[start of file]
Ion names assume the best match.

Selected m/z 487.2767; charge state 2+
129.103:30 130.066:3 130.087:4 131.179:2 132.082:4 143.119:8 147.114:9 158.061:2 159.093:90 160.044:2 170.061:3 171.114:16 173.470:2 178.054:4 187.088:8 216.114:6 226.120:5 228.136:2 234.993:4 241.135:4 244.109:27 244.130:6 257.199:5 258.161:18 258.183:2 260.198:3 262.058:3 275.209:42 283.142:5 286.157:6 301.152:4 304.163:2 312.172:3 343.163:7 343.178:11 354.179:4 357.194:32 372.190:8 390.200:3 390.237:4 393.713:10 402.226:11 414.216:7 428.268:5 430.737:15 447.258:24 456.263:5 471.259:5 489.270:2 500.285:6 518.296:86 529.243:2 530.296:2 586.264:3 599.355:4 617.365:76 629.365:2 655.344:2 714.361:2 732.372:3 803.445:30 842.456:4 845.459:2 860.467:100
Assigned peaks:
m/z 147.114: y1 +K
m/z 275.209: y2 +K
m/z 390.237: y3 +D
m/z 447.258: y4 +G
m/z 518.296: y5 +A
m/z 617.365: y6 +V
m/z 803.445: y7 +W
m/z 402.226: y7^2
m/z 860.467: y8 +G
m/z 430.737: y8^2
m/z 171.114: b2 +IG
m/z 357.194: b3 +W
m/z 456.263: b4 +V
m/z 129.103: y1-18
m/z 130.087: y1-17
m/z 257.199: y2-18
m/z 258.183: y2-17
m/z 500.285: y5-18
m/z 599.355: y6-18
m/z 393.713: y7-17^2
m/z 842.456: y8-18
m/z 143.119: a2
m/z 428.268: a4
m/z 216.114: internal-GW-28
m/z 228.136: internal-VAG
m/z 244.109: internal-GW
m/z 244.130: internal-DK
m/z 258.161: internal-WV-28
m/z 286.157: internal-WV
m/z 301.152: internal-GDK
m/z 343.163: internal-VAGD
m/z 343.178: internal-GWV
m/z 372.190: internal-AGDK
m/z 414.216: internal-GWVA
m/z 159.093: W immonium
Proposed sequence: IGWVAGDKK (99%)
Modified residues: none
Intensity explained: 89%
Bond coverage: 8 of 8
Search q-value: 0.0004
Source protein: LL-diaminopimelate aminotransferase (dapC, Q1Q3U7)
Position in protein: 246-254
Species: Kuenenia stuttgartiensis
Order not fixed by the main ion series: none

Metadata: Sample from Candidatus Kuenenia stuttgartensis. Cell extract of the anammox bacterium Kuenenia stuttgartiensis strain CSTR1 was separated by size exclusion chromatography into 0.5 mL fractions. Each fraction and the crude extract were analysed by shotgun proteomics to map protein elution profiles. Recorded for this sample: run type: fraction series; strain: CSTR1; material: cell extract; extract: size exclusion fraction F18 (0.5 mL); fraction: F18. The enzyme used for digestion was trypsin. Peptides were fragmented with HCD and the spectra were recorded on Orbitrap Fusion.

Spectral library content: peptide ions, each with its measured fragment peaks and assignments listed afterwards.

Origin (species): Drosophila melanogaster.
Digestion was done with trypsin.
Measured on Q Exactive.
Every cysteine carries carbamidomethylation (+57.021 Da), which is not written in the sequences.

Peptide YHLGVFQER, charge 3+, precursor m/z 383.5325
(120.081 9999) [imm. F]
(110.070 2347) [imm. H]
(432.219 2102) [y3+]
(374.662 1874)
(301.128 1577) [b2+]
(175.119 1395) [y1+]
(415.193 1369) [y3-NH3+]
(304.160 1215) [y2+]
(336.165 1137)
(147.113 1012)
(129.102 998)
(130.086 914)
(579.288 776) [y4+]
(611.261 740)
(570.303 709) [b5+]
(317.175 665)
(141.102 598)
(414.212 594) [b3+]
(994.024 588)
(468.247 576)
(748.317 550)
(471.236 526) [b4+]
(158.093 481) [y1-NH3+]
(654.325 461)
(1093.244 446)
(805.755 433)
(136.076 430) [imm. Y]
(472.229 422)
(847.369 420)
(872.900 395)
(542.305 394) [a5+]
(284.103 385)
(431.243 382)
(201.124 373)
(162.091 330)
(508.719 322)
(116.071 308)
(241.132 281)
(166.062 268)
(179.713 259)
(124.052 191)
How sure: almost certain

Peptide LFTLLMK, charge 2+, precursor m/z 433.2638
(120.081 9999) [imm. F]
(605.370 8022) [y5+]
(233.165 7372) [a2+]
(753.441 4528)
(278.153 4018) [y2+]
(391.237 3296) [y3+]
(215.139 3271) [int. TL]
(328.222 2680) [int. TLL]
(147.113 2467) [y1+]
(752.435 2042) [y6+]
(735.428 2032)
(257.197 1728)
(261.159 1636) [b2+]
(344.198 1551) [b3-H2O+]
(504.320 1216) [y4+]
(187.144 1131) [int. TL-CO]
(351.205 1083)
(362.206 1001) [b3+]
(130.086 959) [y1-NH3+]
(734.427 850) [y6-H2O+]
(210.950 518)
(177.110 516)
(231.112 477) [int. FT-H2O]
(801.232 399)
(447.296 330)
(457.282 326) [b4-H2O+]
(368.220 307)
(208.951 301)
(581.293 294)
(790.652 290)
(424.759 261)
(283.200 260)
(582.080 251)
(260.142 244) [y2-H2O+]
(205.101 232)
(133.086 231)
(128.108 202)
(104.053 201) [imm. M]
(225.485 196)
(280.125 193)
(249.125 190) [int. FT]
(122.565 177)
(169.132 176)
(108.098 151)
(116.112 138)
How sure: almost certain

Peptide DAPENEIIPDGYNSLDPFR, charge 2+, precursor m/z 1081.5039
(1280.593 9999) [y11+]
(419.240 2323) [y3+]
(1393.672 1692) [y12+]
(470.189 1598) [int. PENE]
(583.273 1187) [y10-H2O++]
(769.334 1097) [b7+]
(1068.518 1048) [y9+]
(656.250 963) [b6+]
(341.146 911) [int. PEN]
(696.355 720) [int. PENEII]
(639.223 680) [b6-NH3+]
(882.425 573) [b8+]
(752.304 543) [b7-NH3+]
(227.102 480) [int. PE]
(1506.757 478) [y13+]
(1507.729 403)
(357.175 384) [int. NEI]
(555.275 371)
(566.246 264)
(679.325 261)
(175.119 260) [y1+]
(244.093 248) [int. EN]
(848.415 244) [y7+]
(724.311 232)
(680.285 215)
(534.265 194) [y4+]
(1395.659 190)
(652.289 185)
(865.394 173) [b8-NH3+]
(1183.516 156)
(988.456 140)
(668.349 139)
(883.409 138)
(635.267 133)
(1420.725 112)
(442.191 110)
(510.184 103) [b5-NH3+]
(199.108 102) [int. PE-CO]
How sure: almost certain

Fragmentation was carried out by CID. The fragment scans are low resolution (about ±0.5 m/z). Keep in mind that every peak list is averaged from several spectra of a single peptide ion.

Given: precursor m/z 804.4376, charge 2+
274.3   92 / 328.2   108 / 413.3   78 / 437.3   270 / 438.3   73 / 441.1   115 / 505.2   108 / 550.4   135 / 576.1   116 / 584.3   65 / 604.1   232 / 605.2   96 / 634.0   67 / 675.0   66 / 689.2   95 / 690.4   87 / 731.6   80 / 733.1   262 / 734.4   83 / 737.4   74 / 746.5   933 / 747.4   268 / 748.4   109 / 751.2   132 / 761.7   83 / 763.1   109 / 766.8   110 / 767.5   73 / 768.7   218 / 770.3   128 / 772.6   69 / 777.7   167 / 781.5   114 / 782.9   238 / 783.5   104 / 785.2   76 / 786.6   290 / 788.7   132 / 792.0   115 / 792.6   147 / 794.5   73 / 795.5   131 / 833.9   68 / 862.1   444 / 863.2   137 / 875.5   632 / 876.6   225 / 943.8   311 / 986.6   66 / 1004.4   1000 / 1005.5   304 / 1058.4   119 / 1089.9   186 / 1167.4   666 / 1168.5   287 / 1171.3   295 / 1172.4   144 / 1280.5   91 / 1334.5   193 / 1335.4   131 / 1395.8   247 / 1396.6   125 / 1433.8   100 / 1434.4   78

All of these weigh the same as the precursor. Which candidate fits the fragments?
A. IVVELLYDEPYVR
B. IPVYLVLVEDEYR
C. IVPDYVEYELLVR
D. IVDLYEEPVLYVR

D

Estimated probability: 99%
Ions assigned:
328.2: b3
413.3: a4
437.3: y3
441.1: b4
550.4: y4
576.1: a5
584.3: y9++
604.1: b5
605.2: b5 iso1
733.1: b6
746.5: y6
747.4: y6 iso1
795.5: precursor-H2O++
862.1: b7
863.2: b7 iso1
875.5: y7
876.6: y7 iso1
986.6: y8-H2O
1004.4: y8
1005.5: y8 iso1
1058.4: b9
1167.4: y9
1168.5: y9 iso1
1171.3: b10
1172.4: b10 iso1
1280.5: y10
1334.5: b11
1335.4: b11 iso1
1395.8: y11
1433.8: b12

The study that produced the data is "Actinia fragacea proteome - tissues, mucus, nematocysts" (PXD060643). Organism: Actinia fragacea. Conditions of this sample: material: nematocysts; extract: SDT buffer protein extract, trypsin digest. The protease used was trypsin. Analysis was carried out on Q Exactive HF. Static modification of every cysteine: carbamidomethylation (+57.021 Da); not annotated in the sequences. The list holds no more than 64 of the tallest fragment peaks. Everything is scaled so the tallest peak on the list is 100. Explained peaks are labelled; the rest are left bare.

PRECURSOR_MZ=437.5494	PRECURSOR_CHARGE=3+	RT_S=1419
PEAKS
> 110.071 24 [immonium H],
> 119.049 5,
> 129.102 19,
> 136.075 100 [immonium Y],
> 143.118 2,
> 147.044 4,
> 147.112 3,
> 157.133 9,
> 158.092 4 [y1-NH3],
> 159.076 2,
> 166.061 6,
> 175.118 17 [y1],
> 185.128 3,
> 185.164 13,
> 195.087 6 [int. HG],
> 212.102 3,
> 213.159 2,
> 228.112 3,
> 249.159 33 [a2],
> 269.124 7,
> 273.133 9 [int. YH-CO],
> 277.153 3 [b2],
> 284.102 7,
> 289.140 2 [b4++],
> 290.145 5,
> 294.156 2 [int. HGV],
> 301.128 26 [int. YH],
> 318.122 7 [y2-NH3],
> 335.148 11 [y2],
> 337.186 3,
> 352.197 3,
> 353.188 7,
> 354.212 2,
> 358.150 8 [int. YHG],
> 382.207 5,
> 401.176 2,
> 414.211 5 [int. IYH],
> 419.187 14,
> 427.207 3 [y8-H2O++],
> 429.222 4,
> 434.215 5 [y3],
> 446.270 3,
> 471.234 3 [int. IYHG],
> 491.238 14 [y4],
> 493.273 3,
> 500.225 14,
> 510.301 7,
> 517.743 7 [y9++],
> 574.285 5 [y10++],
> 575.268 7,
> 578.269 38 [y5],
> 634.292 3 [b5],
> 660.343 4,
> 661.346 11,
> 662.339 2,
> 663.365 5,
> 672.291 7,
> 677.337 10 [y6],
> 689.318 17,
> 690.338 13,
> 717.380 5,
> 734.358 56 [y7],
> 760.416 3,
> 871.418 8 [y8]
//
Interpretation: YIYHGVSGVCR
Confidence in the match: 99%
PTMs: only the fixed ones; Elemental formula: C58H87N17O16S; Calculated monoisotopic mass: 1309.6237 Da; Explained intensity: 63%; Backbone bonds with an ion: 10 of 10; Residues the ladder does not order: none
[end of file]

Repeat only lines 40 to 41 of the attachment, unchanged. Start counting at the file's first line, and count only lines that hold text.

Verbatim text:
Proposed sequence: IGWVAGDKK (99%)
Modified residues: none